After a steady decline in global food prices throughout most of 2017 and 2018, the summer of 2019 brought rising prices, according to Jayson Lusk, department head and distinguished professor of agricultural economics at Purdue University.
According to Lusk, as of October 2019, global food prices rose 6% relative to the same month a year earlier -- a pace that hasn’t been seen in more than two years.
“The recent global food price spike is primarily caused by rising meat prices, which have increased more than 10% in each of the last two moths relative to the same months in 2018,” Lusk said. “Reductions to the supply of pork in China due to African swine fever have played a major role in contributing to the upswing in global food prices.”
Reports of rising prices of onions in India and supply disruptions in Turkey and Nigeria are additional contributors, he added.
Still, the 6% year-over-year monthly increase in global food prices is modest in historical terms, Lusk said. From March 2007 to March 2008, global food prices rose 58% and, after falling more than 30%, rose again by almost 40% in mid-2011.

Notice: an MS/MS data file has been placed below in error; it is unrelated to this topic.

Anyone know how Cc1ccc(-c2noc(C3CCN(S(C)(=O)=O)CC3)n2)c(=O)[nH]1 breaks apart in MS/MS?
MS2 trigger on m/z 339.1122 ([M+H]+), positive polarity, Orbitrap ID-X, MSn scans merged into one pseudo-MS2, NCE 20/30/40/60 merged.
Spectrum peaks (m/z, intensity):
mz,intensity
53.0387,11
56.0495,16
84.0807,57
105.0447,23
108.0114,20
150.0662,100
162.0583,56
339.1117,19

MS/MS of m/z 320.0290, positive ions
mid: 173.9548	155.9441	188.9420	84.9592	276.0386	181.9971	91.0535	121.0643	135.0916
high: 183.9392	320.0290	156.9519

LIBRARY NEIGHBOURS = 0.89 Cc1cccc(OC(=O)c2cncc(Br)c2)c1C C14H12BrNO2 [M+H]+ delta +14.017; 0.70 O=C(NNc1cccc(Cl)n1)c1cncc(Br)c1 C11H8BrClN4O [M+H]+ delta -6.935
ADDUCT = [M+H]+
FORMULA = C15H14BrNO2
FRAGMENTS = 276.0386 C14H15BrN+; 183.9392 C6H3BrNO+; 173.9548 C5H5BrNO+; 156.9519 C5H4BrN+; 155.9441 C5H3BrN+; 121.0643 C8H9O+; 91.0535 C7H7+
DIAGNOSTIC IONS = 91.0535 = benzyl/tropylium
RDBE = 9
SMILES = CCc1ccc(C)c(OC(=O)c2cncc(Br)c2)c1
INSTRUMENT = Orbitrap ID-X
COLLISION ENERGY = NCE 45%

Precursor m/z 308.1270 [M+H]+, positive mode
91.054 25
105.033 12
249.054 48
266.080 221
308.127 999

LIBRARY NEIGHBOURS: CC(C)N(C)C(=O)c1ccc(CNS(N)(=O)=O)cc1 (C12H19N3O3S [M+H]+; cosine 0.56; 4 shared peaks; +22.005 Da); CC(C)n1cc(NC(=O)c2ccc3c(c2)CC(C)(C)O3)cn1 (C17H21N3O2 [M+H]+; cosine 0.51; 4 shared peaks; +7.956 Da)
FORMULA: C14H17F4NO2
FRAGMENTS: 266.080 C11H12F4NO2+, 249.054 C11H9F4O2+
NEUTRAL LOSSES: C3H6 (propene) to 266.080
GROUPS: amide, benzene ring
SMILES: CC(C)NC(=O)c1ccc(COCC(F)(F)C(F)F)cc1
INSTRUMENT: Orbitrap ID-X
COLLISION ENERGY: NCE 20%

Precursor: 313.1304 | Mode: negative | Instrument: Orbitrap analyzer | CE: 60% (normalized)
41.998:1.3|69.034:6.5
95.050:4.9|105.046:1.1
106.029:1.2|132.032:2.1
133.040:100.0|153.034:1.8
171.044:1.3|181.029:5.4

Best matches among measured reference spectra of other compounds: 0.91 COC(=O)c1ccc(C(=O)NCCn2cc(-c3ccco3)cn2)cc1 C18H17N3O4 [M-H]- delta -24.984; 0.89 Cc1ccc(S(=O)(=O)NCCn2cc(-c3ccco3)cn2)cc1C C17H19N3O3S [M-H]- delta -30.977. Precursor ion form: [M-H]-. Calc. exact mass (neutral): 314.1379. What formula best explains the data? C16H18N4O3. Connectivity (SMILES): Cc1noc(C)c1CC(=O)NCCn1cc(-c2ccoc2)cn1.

Despite the rise in global prices, Lusk said U.S. retail food price inflation has remained modest over the past year. From October 2018 to October 2019, prices of food consumed away from home increased 3.3%, and prices of food bought for at-home consumption increased only about 1%.
The U.S. Department of Agriculture's Economic Research Service has projected the overall annual inflation rate for food consumed away from home to be 2-3% for both 2019 and 2020. Annual inflation for food bought in grocery outlets for at-home consumption is projected to be a more modest 0.5-1.5%.
“These figures are low in historical terms but are slightly higher than the annual retail food inflation experienced over the past three to four years,” Lusk said.
Annual inflation rates for food consumed away from home were 2.9%, 2.6% and 2.3% and for food at home were -1.3%, -0.2% and 0.4% in 2016, 2017 and 2018, respectively. Helped by lower commodity prices, Lusk said prices for food consumed at home have risen at a rate slower than overall non-food price inflation, which averaged about 2.1% per year from 2016 to 2018.